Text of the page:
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Introduction to micro-RNA
Why It Got Lost in the Shuffle for so long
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The Fault with the Methods for Isolating and Observing RNA's:
It seemed quite a surprise in January 2002 that cells were reported to be filled with various RNA's that are not translated (ref). Due to stereotyped thinking for the past two or three decades, so much attention has been focused on mRNA, which is translated, that it seemed to be forgotten that MOST of the RNA in normal cells is not translated. In an E.coli cell, for example, 95% of the RNA is not translated! Of that 80% is ribosomal RNA (rRNA), and 15% is amino-acid transfer RNA (tRNA). At best mRNA never makes up more than a few percent of the total RNA in a cell. However, even those statistics are suspect because they were derived using methods that would have overlooked the μ-RNA's - indeed, discarding it as "junk" or unwanted breakdown products. Let's see how this came about: let us look at the early methods which established the stereotyped mindset.
PHENOL EXTRACTION OF NUCLEIC ACIDS. Nucleic acids initially were isolated using the "phenol method" invented by Gierer and Schramm (ref), who used their method for that milestone work showing that the RNA inside of TMV (tobacco mossaic virus) was the genetic material. They were primarily interested in designing a method that cleansed nucleic acid of all protein, because in those days there was yet a great deal of incredulity that the simple nucleic acid "code" was complex enough to be the code of life. Proteins were far more complex and many stuck to the idea that genes were really made of protein. So you can see why it was so important that all traces of protein be removed from their TMV preparations, which were shown to contain RNA. The phenol method denatures and removes the protein from the aqueous phase, leaving all sorts of salts, sugars, amino acids, other small molecules and nucleic acids of all types and sizes in solution in the water phase. Finally, they used alcohol to precipitate the macromolecules from that mix. And there comes the problem: the μ-RNA's were too small to readily precipitate, and would not form floc to be centrifuged out, and, unlike DNA, could not be drawn out by spindling on a stirring rod.
Subsequent additional methods such as the amyl alcohol or isobutanol methods were even less able to precipitate out μ-RNA's as they were designed mostly for isolating huge DNA molecules and leaving more of the contaminating RNA behind.
Nobel laureate Hershey and his team sought methods for purifying RNA of any contaminating DNA. Previously this was tricky because nucleases were employed to destroy the "other" type of nucleic acid. If you wanted DNA, treat with RNase; and if you wanted RNA, then treat with DNase. BUT there was a problem: While RNase can be easily purged of DNase activity by bringing a solution of RNase to a boil, and then cooling and allowing the small RNase molecules to renature, it was a problem getting DNase "clean" of RNase activity. Usually RNase inhibitors were added to eliminate that unwanted activity from DNase digestions of RNA preparations. In any event, both types of nucleic acid preparations were contaminated with the breakdown products of the other sort. Again, alcohol or trichloroacetic acid precipitations were the preferred methods to flush away the unwanted small molecular debris.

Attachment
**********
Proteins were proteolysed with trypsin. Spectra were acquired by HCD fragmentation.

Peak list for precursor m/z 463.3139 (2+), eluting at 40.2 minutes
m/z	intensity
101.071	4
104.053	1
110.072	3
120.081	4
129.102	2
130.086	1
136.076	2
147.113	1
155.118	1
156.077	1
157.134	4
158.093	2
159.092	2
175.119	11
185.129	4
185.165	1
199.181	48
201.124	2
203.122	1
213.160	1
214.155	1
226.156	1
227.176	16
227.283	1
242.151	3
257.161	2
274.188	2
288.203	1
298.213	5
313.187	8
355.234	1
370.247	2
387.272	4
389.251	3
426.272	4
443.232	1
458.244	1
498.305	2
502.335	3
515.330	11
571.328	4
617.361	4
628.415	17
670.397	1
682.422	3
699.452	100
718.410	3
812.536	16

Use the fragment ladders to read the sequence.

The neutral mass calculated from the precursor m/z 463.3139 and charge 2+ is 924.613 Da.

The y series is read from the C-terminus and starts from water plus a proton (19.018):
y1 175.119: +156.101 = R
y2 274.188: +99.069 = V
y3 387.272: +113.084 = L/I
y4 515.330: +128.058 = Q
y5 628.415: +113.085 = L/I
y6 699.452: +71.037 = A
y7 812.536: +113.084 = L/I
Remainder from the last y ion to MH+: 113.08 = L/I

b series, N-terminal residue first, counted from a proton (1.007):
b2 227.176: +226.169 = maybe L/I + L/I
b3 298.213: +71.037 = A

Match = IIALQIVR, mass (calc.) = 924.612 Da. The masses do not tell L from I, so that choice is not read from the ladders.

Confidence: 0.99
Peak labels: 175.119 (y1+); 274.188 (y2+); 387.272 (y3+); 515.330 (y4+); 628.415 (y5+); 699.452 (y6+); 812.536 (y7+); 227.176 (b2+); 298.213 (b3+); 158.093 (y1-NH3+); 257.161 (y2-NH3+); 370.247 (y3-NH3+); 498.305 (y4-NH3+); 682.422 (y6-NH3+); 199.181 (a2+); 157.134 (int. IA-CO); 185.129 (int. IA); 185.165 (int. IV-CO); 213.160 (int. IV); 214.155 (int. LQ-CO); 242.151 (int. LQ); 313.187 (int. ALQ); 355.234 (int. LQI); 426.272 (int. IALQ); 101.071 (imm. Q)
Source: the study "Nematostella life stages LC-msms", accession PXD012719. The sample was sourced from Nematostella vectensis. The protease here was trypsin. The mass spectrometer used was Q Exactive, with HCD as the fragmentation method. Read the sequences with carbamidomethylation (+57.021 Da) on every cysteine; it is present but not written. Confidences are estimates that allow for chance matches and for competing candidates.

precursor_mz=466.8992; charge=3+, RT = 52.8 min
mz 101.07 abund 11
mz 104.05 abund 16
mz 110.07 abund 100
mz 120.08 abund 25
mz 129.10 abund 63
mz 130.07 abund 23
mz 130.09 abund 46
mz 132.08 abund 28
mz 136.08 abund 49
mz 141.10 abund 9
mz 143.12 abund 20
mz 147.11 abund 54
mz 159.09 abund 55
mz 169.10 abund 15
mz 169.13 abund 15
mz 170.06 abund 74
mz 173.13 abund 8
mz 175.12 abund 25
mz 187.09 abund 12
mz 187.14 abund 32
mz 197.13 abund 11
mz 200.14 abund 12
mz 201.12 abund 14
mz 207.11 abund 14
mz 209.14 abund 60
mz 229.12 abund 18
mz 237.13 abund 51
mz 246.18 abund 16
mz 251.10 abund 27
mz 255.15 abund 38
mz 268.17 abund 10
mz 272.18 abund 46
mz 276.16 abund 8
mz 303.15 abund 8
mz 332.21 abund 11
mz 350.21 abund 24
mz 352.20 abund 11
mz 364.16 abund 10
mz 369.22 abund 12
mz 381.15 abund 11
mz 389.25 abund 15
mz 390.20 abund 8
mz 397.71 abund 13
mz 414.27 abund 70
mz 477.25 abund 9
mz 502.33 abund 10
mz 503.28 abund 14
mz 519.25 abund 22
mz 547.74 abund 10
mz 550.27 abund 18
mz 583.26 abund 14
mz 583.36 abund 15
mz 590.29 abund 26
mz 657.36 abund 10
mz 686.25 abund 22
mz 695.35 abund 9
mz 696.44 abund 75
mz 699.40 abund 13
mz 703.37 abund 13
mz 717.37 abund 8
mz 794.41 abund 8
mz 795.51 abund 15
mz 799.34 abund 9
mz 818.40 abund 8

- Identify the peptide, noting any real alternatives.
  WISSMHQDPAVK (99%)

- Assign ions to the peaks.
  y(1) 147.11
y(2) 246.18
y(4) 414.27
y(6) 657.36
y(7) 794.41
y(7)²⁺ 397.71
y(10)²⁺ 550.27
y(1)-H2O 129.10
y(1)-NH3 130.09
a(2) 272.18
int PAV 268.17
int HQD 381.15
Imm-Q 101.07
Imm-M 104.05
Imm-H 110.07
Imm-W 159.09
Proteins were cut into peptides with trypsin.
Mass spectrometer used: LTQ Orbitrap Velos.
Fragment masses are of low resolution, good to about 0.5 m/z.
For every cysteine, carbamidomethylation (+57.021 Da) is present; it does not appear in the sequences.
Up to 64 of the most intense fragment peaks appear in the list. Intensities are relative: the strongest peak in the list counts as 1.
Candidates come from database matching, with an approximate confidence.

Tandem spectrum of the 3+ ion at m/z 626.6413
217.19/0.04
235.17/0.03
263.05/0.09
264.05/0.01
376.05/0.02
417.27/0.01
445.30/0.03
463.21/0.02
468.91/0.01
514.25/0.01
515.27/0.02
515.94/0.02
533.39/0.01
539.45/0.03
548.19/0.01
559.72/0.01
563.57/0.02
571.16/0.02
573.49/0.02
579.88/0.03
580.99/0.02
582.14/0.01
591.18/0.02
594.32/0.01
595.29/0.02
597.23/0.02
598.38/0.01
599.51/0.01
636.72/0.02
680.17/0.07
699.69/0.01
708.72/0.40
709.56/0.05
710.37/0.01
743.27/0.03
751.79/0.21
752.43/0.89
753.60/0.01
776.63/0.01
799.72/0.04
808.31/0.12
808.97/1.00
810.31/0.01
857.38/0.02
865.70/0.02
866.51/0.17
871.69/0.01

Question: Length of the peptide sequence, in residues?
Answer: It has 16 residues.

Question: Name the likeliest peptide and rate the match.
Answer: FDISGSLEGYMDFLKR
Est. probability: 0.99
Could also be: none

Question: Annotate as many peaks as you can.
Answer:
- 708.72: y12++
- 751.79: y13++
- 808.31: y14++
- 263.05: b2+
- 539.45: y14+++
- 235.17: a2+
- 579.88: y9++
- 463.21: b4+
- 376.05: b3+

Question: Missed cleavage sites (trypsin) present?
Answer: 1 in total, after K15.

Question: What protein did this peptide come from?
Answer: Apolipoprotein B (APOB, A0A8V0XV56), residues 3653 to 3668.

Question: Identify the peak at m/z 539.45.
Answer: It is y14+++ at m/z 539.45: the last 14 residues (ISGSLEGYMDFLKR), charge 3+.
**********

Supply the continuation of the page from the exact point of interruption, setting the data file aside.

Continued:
"MAK" COLUMNS. Hershey's group then tried another method and invented a chromatographic column they cleverly named the "Hershey Column" (while other lighthearted labs called it the "chocolate column"), which finally came to be known as a "MAK column" because it was made of methylated albumen on kieselguhr (diatomaceous earth, or filter aid). This worked wonderfully for their purposes: DNA stuck irreversibly, and the various sized RNA's could be eluted with higher and higher salt concentrations. Giving curves like those shown to the right. Nevertheless, notice the very high initial peak. Yup! Disregarded small "junk" RNA's! Detailed explanation: This is a composite graph combining RNA data from both prokaryotes and eukaryotes. Both realms of life present the same profiles for their tRNA's - a double lobed peak that elutes at low concentrations of salt. However, as the salt concentration steadily increases, differences appear in the rRNA's of the two realms of life. While the column separates the two prokaryotic rRNA's, it does not with the two eukaryotic rRNA's, which come out as one peak. Another method was needed to separate those, and that is shown next. But before turning to that, it must be asked where the mRNA is on this profile of "all" RNA's? They were found to reside in a very broad (heterogeneous) band between the tRNA's peak, and the rRNA's peak(s) - with most a bit closer to the rRNA peak(s).